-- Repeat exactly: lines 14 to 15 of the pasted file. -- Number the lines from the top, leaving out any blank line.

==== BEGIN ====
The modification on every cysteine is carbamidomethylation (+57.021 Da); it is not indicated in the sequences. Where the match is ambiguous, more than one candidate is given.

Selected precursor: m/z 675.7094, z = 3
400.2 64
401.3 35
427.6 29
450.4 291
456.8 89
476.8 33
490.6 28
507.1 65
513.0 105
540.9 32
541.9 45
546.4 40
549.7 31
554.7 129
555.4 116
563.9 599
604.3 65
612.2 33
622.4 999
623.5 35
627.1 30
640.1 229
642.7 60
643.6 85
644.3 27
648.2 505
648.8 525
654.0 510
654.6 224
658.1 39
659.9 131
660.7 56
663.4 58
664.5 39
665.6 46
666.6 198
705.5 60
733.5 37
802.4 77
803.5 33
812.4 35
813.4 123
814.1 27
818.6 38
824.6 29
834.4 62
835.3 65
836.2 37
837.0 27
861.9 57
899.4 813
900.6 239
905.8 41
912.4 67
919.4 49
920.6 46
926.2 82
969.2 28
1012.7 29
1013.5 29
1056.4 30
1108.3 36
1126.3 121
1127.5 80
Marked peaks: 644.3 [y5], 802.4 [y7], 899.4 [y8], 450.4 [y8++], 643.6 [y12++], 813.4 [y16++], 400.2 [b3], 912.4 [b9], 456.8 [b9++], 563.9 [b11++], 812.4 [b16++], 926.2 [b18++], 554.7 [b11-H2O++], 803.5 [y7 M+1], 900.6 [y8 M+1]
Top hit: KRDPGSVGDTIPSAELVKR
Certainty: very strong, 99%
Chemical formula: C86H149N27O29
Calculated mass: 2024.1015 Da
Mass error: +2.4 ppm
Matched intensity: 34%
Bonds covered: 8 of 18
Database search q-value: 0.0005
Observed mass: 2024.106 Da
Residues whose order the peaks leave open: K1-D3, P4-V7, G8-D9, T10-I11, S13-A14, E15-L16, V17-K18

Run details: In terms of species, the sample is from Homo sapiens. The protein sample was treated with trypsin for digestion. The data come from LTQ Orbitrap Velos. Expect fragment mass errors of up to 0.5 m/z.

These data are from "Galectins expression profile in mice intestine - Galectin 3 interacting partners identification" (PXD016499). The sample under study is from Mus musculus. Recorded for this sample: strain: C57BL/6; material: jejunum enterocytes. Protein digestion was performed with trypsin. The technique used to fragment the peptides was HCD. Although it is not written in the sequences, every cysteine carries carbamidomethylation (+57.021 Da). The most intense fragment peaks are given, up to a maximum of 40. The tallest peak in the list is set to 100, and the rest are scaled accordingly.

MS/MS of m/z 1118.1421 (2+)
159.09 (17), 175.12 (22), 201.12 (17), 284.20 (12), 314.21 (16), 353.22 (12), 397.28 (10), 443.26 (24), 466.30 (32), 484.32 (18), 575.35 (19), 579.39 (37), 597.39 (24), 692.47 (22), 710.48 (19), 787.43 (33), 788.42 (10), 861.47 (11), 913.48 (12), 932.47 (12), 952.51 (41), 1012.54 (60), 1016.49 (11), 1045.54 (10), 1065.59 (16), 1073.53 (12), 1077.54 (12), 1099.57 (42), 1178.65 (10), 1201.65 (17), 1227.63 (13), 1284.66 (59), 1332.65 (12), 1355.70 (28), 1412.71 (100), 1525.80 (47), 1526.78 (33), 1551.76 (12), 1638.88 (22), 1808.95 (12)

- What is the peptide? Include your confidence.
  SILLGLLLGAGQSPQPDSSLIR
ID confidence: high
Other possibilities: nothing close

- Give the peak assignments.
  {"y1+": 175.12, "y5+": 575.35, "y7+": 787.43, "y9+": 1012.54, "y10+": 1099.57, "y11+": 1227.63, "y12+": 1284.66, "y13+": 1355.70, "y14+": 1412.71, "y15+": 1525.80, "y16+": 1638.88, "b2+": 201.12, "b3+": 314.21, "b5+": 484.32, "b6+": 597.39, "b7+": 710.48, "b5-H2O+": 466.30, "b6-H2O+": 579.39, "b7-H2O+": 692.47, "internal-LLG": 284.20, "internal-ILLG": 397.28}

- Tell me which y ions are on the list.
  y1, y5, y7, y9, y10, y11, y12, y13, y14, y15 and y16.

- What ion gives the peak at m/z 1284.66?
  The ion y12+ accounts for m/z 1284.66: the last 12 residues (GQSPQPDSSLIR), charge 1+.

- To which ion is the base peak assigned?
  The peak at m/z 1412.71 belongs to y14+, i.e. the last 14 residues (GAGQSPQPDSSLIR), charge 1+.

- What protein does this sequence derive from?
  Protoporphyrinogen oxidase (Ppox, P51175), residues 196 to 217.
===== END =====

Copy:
546.4 40
549.7 31